by Matthew Raley
I’m going to say some things about evangelical worship music that cannot be said without seeming unkind.
I have no desire to be unkind — and that’s a change for me. When I was in high school and college, I got angry at church services frequently, both because of their musical quality and content. But most of that reaction was selfishness and pride, wanting everything to match my tastes. In the last fifteen years, I have become open to many styles of worship.
Still, not in anger but sorrow, I think evangelical music has failed. It has not united believers in local churches in common declarations of God’s glory, and the reasons for this failure have to do with truths about music that evangelicals have chosen to ignore.
Music is communal.
The act of making music is for bonding with others, not merely for pleasing oneself. A musician wants his expressions to be joined by those around him — joined through listening, certainly, but also through singing and moving. From the earliest times and in all cultures, music is for connecting.
Specifically, music is where a community’s rituals and moral vision fuse.
A ritual is a community’s repeated act that has acquired implicit meanings. Weddings and funerals are only the most obvious rituals. Sports, shopping, official decisions, and of course worship all have rituals as well. More often than not, music has a defining role.
A moral vision, the way I’m using the phrase, is a community’s view of what makes a good life. Music is one way communities express this vision. There’s a reason why spirituals sung by slaves are different from raps, a reason that goes beyond technology and even history. Among other things, the two musical genres express divergent moral visions of suffering.
So, with a bit a music, you encounter one culture’s view of good in life. And you react to it, positively or negatively. If you were to hear “The Sidewalks of New York” in its original 1890’s style, you would instantly react to the rituals and vision of good that it embodies.
Pop music is now too commercialized to unite diverse people.
This is just a fact of business: the target audience rules. Pop music is designed right down to the production values for that audience, to please that audience, especially by affirming its rituals and moral vision. Pop is designed to sell, not unite.
Those who market music are particularly concerned to avoid a negative reaction from the target audience. Radio people will tell you surprising things about where the dividing lines fall. For instance, people who love opera are not automatically the same as those who love “classical.”
Evangelicals have embraced pop music as a marketing vehicle for their message without stopping to ask what happens when people are connected not by participation but by consumption, or what happens when churches target certain people — that is, when they divide groups.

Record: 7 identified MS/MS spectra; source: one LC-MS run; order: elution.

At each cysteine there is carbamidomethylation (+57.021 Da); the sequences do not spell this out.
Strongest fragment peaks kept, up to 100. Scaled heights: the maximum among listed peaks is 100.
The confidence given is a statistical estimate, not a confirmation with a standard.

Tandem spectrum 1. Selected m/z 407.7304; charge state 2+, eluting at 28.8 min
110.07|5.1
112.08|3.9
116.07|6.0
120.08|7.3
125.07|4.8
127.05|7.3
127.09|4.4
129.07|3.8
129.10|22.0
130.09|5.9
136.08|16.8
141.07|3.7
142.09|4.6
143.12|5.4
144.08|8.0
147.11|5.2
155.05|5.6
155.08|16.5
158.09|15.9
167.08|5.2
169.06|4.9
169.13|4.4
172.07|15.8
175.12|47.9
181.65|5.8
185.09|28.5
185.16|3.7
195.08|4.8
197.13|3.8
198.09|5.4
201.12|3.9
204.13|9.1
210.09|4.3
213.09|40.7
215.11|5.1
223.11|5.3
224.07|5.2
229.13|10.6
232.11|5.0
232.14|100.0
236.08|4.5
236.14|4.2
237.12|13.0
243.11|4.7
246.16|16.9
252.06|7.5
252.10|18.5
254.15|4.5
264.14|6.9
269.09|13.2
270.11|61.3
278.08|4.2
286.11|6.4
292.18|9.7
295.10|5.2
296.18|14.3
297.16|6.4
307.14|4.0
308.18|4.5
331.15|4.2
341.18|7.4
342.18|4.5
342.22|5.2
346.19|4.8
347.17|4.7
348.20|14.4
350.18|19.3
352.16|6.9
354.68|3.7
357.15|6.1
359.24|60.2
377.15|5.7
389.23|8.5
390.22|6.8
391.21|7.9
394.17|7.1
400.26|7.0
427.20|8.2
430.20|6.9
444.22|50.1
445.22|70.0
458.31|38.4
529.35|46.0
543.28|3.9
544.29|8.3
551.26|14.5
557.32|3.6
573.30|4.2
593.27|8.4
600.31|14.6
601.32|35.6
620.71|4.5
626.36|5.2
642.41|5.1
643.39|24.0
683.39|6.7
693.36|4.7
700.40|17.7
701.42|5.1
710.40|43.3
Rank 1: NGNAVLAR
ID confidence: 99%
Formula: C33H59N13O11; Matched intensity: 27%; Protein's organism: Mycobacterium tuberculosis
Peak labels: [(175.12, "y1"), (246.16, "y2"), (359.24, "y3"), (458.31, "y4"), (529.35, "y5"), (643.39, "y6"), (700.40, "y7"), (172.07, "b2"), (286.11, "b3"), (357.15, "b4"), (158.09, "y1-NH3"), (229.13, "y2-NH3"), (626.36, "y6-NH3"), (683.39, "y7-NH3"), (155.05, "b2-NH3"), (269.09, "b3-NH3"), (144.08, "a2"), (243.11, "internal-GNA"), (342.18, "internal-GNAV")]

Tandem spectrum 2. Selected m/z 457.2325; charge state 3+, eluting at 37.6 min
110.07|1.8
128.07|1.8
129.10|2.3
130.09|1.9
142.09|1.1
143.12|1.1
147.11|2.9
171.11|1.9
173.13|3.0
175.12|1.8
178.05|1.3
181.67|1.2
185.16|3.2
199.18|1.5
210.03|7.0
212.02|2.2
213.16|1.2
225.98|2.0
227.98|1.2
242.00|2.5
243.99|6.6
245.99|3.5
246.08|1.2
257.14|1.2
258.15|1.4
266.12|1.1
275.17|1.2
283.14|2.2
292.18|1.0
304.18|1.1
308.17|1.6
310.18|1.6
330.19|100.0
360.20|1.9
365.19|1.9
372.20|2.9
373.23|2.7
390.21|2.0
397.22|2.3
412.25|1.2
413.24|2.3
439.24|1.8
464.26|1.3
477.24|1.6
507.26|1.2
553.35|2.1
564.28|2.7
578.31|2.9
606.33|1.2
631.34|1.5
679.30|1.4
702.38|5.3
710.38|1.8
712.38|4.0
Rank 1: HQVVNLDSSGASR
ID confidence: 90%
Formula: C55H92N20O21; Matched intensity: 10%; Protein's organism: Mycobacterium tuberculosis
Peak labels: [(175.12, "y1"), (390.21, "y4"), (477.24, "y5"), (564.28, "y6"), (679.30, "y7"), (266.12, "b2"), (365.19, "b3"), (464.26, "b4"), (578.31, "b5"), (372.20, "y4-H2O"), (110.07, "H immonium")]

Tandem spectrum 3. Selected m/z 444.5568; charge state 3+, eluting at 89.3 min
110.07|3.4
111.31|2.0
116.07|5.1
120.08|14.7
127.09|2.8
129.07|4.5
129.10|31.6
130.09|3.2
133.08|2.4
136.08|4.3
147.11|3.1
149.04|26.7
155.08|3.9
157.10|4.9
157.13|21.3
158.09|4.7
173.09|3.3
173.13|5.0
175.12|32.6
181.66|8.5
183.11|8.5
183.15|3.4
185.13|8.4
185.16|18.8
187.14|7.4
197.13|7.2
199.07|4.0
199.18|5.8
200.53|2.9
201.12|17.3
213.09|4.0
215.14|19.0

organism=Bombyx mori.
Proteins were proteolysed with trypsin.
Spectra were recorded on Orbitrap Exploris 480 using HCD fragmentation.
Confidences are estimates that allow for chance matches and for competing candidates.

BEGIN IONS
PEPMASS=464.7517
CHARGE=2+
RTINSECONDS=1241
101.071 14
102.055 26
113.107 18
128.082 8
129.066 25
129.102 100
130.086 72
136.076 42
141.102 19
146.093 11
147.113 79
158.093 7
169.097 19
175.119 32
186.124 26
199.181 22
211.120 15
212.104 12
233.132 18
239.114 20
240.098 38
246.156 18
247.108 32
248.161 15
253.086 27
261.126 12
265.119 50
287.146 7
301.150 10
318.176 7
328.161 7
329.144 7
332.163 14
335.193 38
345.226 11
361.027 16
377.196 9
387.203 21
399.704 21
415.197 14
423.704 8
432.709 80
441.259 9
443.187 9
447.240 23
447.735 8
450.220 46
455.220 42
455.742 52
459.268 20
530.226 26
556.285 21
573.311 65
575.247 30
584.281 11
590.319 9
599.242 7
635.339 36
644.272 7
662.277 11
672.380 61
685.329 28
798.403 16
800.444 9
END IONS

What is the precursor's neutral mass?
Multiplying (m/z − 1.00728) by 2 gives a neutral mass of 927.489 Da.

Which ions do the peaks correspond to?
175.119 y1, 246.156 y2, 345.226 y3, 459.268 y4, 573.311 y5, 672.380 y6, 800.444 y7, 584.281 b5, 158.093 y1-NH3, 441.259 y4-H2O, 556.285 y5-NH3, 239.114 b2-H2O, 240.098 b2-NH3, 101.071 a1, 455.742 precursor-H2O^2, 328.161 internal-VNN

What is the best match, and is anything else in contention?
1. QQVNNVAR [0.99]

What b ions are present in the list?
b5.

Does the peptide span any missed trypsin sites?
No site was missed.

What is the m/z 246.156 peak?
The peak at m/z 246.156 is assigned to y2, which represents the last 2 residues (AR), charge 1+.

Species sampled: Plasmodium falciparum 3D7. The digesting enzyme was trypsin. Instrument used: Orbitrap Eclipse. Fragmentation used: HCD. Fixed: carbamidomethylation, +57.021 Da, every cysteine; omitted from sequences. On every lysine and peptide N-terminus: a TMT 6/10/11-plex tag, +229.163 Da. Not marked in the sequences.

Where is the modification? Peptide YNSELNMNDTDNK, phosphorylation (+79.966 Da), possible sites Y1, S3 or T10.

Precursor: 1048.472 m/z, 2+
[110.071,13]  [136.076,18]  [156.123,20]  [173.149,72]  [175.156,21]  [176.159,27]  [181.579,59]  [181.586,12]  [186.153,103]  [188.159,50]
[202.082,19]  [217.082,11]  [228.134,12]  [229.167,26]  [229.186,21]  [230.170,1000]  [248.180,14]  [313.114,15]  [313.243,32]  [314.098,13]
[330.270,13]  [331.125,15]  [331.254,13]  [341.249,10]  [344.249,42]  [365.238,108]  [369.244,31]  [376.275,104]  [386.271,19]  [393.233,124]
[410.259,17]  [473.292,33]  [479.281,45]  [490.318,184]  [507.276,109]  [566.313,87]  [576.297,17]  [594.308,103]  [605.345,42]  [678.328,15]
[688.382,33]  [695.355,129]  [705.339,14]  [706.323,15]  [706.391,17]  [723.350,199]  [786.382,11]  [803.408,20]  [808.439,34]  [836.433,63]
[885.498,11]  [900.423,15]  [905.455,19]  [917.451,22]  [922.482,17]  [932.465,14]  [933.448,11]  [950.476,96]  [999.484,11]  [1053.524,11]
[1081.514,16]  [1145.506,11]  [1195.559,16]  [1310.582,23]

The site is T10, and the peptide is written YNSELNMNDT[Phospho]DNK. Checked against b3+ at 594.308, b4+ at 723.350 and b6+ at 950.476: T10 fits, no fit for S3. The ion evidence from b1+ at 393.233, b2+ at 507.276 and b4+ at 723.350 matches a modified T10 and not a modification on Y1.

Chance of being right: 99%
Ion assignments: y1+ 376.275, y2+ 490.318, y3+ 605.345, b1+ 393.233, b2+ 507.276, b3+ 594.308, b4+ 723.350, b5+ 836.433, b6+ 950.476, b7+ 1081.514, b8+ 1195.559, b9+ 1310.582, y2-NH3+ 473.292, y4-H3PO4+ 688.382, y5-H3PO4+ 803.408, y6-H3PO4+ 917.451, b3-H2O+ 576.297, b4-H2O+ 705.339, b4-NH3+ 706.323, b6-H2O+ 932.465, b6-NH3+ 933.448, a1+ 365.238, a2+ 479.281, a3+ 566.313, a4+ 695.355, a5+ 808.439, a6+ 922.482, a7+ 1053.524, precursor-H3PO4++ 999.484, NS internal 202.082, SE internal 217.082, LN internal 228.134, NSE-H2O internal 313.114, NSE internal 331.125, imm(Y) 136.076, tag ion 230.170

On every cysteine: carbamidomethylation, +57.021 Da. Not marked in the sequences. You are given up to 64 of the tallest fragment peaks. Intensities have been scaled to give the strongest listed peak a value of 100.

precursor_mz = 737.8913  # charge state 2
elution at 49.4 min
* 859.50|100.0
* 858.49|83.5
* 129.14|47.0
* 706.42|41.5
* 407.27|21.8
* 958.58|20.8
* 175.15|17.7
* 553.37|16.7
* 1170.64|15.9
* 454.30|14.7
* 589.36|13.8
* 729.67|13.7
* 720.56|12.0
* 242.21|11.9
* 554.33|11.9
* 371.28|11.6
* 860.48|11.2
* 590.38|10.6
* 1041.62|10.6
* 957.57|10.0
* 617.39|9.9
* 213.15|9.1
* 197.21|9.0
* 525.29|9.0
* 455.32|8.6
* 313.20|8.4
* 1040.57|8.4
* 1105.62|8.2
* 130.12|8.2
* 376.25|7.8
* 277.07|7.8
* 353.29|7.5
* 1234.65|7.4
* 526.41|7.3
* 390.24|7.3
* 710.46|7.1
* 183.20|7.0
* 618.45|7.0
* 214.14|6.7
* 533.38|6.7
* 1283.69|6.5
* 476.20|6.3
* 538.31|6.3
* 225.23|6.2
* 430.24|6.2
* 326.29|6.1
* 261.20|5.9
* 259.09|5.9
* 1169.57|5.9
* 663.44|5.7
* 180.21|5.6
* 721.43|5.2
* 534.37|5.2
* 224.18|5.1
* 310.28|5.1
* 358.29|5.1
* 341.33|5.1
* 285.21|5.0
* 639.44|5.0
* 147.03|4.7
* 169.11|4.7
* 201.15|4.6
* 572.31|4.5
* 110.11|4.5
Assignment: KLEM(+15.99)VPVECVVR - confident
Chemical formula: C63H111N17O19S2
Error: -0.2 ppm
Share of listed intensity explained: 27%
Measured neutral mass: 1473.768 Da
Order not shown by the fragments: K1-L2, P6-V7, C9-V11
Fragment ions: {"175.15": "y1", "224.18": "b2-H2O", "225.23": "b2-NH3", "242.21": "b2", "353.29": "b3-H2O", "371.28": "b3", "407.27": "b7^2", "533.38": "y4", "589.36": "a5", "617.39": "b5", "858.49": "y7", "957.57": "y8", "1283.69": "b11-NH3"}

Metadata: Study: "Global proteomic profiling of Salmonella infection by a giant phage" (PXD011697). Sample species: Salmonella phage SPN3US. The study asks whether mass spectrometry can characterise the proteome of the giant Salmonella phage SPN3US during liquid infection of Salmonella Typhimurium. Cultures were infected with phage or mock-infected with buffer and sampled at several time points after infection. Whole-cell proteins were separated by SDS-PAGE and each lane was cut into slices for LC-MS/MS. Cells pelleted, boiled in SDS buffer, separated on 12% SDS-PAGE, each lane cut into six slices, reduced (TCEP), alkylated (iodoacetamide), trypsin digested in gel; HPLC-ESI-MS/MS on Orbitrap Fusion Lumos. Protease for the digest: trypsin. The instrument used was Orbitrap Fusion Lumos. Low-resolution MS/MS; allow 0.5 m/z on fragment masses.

(By the way, consumers all around the world are rebelling against the music industry, because they are onto the calculation involved in the music itself. They are demanding authenticity, and they have the means to get it.)
Warning: this is the unkind part.
I think evangelical worship music most often mimics a girl’s vision of the good life, as packaged by pop music.
The calculation for megachurches has been like this: if pop music is the Way, the Truth, and the Growth, then the musical stream in which the church swims has to be non-threatening to most people. Anything from edgier pop music, or worse, old music, will send people running away with their hands over their ears.
That’s the reason for the Jesus As Boyfriend song. It’s non-threatening.
The typical contemporary worship tune is straight out of boyfriend ballads. It just is. And it has to be sung like a boyfriend ballad in order to be remotely convincing — with a certain breathy desperation.
The lyrics are also boyfriend ballad stuff. I need you. You are all I need. I’m desperate for you. Enough said.
The performers — and I’m pushing the edge of the unkindness envelope, and I’m sorry about it, I truly am — either act like girls seeking boyfriends, or like the boyfriends being sought, which is to say, cute.
(No offense to girls. Nothing wrong with girls. Nothing wrong with girls seeking boyfriends. Not trying to hurt girls’ feelings …)
The reason why worship music has failed to unite believers in a declaration of God’s glory is that, for the most part, it does not bother to try. It does not even attempt to cross generational or demographic lines. It either helps a church target a certain narrow group, or it helps a church be unobjectionable.
There. I said it. And I’m not done.